&& powershell Remove-Item -Force -Recurse ${Env:TEMP}\*

# Apply latest patch
RUN curl -fSLo patch.msu http://download.windowsupdate.com/c/msdownload/update/software/updt/2019/09/windows10.0-kb4515843-x64_181da0224818b03254ff48178c3cd7f73501c9db.msu `
    && mkdir patch `
    && expand patch.msu patch -F:* `
    && del /F /Q patch.msu `
    && DISM /Online /Quiet /Add-Package /PackagePath:C:\patch\Windows10.0-kb4515843-x64.cab `
    && rmdir /S /Q patch

# ngen .NET Fx
ENV COMPLUS_NGenProtectedProcess_FeatureEnabled 0
RUN \Windows\Microsoft.NET\Framework64\v4.0.30319\ngen uninstall "Microsoft.Tpm.Commands, Version=, Culture=Neutral, PublicKeyToken=31bf3856ad364e35, processorArchitecture=amd64" `
    && \Windows\Microsoft.NET\Framework64\v4.0.30319\ngen update `
    && \Windows\Microsoft.NET\Framework\v4.0.30319\ngen update

Lets’s dive into what the Dockerfile is actually doing. The first FROM line pulls Windows Server Core 2019, which includes .NET Framework 4.7.2. The following RUN line then installs .NET Framework 4.8 on top. The middle RUN line services .NET Framework 4.8 with the latest patches. The last RUN line runs the ngen tool to create or update NGEN images, if needed. Many files are being updated multiple times with this series of commands. Each time a file is updated, the size of the image increases by the size of the new “duplicate” file.

In the worst case scenario, four copies of many files are created, and that doesn’t account for the fact that each file has IL and NGEN variants, for x86 and x64. The size explosion starts to become apparent and is hard to fully grasp without a full accounting in a spreadsheet.

Stepping back, not all file updates are equal. For example, you can (in theory) update a 1 KB text file 500 times before it will have the same impact of updating a 500 KB file once. We found that NGEN image files were the worst offender. NGEN images are generated by ngen.exe (which you see used in the Dockerfile) to improve startup performance. They are also big, typically 3x larger than their associated IL files. It quickly became clear that NGEN images were going to be a primary target for a solution.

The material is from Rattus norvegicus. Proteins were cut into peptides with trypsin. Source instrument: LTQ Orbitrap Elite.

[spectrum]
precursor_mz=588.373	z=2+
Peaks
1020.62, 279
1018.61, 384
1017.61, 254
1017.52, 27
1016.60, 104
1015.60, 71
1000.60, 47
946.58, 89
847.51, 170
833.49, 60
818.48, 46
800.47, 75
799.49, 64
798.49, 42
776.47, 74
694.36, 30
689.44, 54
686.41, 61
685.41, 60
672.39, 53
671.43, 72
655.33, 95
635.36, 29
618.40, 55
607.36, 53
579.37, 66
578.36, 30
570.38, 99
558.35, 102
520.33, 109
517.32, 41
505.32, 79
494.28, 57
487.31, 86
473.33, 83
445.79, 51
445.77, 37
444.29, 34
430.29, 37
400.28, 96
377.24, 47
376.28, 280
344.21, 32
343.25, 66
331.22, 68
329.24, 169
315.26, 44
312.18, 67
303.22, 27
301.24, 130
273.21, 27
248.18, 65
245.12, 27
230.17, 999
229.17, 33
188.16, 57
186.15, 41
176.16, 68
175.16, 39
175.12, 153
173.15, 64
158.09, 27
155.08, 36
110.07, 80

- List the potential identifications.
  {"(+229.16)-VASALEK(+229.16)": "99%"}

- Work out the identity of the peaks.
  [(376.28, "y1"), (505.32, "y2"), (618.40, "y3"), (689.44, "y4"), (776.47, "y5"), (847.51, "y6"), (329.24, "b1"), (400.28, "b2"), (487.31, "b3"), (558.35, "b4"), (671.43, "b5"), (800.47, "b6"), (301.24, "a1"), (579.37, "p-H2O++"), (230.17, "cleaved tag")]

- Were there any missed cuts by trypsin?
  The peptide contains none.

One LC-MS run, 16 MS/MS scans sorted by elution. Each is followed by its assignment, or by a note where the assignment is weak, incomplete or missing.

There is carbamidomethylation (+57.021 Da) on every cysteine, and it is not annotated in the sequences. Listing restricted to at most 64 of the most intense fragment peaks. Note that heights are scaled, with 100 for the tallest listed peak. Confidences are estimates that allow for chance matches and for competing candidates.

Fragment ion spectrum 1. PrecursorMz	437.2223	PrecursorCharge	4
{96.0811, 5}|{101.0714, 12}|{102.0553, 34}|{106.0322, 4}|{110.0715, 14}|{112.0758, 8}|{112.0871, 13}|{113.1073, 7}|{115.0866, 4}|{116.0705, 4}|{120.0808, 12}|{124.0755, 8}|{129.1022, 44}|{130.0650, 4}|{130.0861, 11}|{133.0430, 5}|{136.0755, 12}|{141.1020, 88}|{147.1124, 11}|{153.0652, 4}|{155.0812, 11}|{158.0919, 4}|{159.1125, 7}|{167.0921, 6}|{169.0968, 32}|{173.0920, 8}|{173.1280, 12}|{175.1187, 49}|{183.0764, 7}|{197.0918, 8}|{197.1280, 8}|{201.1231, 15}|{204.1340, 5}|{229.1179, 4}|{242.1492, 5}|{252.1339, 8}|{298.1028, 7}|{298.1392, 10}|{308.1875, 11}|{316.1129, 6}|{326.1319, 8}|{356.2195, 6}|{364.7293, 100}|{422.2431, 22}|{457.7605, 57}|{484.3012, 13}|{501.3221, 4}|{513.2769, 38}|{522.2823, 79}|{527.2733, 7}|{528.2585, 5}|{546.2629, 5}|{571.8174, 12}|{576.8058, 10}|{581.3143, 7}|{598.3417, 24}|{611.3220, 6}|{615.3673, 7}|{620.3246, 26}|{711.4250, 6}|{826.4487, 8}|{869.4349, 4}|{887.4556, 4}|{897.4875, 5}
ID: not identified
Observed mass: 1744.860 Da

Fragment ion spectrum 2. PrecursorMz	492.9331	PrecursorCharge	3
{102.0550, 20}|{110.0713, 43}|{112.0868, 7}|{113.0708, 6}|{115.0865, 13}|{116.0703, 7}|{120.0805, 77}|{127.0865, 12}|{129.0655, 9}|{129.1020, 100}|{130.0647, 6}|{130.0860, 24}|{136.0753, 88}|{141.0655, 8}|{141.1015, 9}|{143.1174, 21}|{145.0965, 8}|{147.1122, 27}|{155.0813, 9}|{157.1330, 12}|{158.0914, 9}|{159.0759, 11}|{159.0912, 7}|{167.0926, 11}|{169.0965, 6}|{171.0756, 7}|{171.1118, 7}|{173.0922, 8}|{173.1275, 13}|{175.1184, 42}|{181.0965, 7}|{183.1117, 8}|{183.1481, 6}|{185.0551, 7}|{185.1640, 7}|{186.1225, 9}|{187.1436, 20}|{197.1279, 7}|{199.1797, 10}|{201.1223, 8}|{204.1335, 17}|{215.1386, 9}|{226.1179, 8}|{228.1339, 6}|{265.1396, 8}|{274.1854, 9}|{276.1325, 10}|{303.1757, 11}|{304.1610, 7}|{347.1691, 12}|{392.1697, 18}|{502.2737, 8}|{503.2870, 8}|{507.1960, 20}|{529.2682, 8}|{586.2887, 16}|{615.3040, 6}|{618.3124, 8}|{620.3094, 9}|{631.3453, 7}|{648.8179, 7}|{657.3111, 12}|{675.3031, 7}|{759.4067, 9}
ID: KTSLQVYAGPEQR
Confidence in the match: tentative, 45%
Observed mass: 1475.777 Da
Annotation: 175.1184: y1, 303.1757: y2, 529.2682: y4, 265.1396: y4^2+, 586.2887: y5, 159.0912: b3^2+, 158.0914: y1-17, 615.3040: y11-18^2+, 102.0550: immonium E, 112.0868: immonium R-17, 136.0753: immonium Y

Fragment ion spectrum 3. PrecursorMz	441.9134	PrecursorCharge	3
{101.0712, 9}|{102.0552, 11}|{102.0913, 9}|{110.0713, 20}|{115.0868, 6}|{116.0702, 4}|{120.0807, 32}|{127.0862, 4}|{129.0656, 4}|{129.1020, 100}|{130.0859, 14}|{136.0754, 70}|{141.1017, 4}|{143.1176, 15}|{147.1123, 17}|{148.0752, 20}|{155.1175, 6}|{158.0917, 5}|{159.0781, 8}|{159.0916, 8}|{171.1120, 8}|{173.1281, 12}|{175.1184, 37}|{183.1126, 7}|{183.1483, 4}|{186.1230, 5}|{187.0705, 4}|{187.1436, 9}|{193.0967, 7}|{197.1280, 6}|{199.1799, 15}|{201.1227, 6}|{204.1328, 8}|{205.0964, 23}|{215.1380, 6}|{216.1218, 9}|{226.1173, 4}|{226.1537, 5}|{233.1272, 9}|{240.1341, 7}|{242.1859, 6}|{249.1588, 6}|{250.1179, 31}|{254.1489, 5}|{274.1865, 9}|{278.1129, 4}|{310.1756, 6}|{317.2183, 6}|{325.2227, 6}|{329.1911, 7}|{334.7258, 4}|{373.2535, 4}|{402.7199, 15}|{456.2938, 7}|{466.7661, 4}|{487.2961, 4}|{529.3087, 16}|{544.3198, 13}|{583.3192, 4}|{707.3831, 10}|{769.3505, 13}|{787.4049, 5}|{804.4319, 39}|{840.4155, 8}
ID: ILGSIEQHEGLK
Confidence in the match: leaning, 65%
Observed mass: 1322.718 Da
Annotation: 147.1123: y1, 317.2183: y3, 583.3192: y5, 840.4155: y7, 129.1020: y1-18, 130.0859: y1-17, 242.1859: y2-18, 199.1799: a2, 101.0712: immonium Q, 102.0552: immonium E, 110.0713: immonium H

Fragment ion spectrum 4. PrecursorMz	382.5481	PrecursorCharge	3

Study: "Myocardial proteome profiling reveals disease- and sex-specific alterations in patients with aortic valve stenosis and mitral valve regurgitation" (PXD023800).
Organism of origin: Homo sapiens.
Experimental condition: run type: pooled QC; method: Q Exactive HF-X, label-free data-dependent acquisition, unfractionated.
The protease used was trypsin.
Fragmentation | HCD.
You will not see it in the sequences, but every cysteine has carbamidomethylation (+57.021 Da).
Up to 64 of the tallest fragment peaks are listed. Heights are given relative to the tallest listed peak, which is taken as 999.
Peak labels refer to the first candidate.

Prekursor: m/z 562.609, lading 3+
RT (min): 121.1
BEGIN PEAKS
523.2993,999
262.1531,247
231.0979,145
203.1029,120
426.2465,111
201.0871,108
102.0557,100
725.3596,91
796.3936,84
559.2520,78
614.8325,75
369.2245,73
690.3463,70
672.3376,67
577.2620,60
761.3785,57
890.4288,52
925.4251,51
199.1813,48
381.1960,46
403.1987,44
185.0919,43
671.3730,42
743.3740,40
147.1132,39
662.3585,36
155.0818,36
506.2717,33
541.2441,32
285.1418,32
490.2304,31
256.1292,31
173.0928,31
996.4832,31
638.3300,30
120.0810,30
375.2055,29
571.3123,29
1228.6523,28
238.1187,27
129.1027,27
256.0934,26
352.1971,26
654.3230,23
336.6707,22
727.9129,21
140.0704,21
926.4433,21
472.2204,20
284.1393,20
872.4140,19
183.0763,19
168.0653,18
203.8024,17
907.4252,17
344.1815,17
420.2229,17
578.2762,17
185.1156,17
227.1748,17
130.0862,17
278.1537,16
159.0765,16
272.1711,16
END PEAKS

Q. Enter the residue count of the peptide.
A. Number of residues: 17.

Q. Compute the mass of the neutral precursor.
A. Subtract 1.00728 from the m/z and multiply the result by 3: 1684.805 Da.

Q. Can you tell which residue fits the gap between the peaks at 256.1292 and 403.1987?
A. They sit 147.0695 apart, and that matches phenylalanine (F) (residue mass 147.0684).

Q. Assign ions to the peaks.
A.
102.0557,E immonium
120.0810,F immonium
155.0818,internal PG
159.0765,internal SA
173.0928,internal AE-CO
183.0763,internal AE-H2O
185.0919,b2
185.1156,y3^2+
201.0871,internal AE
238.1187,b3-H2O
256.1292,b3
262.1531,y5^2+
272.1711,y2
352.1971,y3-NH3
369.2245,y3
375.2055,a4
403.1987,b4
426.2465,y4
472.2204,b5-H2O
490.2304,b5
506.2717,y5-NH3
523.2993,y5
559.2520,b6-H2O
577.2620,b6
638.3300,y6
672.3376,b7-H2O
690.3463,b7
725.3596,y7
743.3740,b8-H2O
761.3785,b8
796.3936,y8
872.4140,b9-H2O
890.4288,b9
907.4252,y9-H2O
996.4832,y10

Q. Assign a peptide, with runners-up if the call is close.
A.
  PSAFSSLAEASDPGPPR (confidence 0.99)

Designing a container-friendly approach

Architecturally, we had three design characteristics that we wanted in a solution:

  • There should be a single copy of each file in the .NET Framework, across all container image layers published by Microsoft.
  • NGEN images that are created by default should align with default use cases.
  • Maintain startup performance as container image size is reduced.

The biggest risk was the last characteristic, about maintaining startup performance, given that our primary startup performance lever — NGEN — was the primary target for reducing container image size. You already know how the story ends from the introduction, but let’s keep digging, and look at what we did in preparation for Windows Server Core 20H1 images (what is in Insiders now).